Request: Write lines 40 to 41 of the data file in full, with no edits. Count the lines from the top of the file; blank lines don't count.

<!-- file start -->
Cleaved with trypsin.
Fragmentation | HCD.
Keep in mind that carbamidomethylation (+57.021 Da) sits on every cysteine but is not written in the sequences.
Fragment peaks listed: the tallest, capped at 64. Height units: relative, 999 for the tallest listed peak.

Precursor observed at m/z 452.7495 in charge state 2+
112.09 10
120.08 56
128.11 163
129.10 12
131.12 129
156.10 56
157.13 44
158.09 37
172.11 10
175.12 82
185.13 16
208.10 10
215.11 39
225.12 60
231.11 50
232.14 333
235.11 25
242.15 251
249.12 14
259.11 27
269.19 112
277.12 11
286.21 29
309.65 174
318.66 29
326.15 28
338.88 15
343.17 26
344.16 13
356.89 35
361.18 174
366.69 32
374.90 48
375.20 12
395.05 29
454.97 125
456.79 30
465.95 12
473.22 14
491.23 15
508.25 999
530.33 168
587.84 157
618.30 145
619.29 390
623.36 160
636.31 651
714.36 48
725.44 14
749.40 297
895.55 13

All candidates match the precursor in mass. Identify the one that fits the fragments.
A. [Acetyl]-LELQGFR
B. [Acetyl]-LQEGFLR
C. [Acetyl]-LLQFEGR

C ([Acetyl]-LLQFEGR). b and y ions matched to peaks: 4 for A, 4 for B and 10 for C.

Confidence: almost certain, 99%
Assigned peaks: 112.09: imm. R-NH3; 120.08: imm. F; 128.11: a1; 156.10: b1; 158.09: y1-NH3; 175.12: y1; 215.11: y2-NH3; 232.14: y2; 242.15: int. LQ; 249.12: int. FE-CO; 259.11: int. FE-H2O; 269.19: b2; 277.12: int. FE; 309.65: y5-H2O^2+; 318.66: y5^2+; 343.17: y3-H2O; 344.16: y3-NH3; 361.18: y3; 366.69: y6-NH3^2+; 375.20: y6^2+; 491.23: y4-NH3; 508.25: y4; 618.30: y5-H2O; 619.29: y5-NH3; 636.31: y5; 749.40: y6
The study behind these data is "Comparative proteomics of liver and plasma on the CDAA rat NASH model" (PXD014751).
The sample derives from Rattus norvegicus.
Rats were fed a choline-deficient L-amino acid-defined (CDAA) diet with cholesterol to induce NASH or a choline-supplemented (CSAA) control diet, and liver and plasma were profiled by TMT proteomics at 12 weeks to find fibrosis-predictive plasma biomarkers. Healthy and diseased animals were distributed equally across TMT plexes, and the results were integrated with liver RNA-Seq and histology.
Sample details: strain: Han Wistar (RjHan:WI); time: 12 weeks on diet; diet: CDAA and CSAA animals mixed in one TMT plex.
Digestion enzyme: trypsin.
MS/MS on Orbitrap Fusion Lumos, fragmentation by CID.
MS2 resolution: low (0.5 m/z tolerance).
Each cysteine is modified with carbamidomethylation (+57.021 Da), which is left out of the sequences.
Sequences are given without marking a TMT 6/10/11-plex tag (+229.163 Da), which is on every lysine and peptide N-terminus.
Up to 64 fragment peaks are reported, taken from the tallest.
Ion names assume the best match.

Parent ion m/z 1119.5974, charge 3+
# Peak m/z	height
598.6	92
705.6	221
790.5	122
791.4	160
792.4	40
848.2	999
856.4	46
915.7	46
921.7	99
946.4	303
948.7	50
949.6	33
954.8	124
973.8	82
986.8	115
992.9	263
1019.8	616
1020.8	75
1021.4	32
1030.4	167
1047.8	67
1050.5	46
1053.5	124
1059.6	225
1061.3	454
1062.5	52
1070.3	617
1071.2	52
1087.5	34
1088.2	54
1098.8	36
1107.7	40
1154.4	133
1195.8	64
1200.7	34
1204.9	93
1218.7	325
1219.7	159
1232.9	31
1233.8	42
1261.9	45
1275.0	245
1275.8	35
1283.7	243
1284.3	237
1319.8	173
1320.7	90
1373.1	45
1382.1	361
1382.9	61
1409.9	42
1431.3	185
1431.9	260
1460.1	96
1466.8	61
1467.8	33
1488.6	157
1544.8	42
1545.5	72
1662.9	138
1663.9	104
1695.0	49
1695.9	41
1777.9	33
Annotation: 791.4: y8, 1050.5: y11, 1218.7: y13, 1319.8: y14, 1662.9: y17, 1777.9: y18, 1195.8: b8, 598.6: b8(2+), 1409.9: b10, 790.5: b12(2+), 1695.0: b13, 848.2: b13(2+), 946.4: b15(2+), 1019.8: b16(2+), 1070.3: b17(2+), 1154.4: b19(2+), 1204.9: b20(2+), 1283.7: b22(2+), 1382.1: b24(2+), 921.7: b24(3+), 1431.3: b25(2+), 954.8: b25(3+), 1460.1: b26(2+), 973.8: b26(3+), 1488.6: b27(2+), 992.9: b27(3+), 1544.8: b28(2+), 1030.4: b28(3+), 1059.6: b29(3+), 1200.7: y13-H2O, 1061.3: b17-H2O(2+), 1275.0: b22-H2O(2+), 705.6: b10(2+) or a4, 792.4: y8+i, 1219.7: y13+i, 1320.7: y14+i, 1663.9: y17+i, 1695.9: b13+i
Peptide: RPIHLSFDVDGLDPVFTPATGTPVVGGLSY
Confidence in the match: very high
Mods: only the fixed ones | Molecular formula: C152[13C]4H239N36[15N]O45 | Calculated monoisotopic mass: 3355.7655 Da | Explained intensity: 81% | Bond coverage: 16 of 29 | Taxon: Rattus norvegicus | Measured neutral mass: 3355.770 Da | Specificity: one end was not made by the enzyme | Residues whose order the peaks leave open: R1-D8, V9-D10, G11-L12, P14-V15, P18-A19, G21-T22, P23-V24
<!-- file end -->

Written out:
395.05 29
454.97 125